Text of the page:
Morphological Instabilities of Metallic Oxidation Protection Coatings for Gas Turbine Blades
ODAS 2006 - 7th ONERA-DLR Aerospace Symposium
Turbine blades in aircraft engines are usually protected with a metallic oxidation protective coating. Morphological instabilities such as rumpling and wrinkling on the surfaces of the metallic coatings have recently received significant attention since it can be directly linked to failures of the coated component. The evolution of such morphological instabilities is governed by material parameters, service conditions, and time dependent changes of the material system, such as oxidation. With a newly developed test facility, which can simulate the low cycle fatigue load of turbine blades very closely to the service conditions, we have performed thermal and thermo-mechanical fatigue tests on coated tubular specimens resulting in different features of surface rumpling: (i) Thermal cycling with no thermal gradient over the wall thickness of the coated specimen gives no surface rumpling; (ii) Thermal cycling with such a thermal gradient results in random distribution of rumples; and (iii) Thermal cycling with a thermal gradient and superposed tensile mechanical loading results in rumples aligned with the axis of the cylindrical test specimen. The experiments have been modeled and simulated by finite element methods. The numerical results capture the experimentally observed behavior and elucidate the thermo-mechanical response of the coated system.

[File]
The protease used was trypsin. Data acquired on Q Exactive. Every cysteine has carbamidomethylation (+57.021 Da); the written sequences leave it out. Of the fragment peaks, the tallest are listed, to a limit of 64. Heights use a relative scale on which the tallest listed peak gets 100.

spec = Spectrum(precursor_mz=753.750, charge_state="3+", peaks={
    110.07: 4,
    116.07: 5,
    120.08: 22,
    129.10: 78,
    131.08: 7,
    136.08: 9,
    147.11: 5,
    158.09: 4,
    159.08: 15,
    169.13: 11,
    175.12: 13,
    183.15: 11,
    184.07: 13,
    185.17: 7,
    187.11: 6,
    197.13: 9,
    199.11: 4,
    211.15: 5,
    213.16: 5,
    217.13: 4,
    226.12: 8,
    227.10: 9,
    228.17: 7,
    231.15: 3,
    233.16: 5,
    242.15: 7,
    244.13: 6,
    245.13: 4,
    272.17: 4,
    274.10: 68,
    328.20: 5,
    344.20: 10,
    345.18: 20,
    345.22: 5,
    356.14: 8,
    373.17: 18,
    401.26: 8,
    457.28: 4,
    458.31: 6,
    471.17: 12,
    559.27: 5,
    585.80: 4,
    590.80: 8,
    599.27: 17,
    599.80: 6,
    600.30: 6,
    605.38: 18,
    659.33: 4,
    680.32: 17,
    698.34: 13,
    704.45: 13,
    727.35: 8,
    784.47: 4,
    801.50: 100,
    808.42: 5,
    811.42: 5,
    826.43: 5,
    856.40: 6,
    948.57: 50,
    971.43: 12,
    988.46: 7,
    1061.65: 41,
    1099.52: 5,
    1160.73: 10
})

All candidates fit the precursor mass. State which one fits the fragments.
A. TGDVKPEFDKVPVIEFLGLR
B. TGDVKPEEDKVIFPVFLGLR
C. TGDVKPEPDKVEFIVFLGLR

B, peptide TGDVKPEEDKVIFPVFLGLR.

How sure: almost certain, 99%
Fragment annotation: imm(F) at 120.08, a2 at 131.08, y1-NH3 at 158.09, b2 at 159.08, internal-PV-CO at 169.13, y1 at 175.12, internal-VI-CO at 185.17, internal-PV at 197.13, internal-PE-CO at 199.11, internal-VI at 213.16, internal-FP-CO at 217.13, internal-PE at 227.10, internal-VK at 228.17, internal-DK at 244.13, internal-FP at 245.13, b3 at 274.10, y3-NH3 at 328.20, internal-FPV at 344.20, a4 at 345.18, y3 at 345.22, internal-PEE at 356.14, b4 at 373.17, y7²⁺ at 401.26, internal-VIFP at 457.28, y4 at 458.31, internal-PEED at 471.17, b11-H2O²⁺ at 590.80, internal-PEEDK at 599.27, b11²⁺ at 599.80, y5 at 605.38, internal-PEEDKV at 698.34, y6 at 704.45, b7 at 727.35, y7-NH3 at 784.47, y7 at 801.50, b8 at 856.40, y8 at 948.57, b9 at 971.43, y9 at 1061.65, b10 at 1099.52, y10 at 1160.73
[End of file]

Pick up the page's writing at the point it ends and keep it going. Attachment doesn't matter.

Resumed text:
Bartsch, Marion; Baufeld, Bernd; Shi, Jun; and Karlsson, Anette M., "Morphological Instabilities of Metallic Oxidation Protection Coatings for Gas Turbine Blades" (2006). Mechanical Engineering Faculty Publications. 334.